This week the School Growth team had the privilege of leading workshops at the ASBO annual conference in Phoenix, the GISA Enrollment conference in Atlanta, and the ACIS enrollment session in Denver. It's enlightening to see the different school designs and strategies being employed across this wide spectrum and to cross-pollinate some best practices along the way.
During the Building Faculty Engagement workshop in Colorado on Thursday, one of the participating enrollment directors shared with me about the intentional efforts being made at her school to build greater relationships and productive collaboration between the administration and board.
In that effort, the head of the school asked the leadership team:
"What should the board know?"
This question was posed as a challenge for the administrators to deeply consider what knowledge the board members should have about the school in order to be most effective in the fulfillment of their duties and roles. From her body language it was apparent that this exercise energized the team--they liked being asked to provide insight for the board and to help improve that vital connection.
What Every Board Member Should Know
Since we've had the opportunity to interact with hundreds of school boards, this question prompted me to reveal more about what we've learned about the best, the worst, and everything in between when it comes to board expertise.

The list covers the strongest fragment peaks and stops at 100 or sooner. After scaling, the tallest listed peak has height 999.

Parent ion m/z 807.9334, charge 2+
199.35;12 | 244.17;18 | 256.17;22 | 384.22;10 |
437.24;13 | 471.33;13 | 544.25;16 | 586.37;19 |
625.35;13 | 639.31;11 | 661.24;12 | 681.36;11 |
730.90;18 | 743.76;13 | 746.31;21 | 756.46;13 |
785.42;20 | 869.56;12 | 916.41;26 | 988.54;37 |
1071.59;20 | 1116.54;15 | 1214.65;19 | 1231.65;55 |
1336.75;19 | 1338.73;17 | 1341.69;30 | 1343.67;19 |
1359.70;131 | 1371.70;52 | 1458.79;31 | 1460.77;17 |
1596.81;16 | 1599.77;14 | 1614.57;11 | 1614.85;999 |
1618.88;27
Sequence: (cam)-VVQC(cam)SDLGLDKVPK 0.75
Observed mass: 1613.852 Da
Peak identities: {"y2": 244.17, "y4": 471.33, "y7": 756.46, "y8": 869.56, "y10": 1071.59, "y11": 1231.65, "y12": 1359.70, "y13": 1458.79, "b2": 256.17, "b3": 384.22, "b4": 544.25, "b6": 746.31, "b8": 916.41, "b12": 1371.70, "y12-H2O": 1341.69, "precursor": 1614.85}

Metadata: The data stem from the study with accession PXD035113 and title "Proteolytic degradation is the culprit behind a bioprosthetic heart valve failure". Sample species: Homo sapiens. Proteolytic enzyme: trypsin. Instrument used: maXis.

Below is a top ten list of the key areas of knowledge every board member must master in order to maximize effectiveness.
- Mission & Institutional History
- Best Practices and Boundaries of Governance (vs Management)
- Performance Expectations for the School(s), the Board, and the Chief Administrator
- Financial Condition, History, Performance, and Forecast
- Target Markets & Value Propositions
- School Design Framework and How to Assess Performance/Issues
- Profile of each Board Member and the Chief Administrator
- Past and Present Risks and Liabilities
- Educational Trends and Opportunties
- Best Practices of High Performing Organizations
So much can be shared about each of these ten areas, but we'll save that for the book. In the meantime, send me an email if you would like to discuss any or all in more detail.
With the pressure on schools to improve combined with the elevated dynamics of the education market place, the capacity of the school board to function as a learning organization has never been more important. By setting the tone with a safe and supportive environment, promoting learning practices and resources, and establishing and reinforcing key learning results, the school board is able to model the utmost in performance and results.
Listen with Humility
The best boards also invest the time and energy to listen carefully to the administrative team. They seek to understand the complexities of school leadership, to cultivate broad and deep trust, and to respond with purposeful and courageous decisions. Humility is common among the most remarkable school boards, with the members individually and collectively committed to being the best board with whom to work.
In thinking through this question, another one has to also be considered: What Shouldn't the Board Know? We'll look at that in the next post.